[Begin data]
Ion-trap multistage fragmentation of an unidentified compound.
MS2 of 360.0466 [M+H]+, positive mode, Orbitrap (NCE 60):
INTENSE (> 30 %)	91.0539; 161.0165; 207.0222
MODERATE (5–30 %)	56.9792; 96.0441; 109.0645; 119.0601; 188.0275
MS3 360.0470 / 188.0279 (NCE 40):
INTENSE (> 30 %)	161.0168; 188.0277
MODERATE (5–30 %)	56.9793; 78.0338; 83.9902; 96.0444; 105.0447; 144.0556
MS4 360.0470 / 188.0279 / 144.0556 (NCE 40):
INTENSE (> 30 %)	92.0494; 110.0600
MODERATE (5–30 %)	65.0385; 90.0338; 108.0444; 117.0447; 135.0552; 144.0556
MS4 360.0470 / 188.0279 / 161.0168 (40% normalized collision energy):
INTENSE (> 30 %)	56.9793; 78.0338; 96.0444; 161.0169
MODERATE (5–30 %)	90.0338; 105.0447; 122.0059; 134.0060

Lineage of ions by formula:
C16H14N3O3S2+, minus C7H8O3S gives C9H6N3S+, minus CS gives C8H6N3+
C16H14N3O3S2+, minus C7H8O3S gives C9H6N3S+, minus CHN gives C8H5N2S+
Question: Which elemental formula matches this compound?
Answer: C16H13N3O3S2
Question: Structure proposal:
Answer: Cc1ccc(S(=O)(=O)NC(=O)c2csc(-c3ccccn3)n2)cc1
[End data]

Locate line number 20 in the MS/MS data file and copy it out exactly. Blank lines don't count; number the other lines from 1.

Answer: Cc1ccc(S(=O)(=O)NC(=O)c2csc(-c3ccccn3)n2)cc1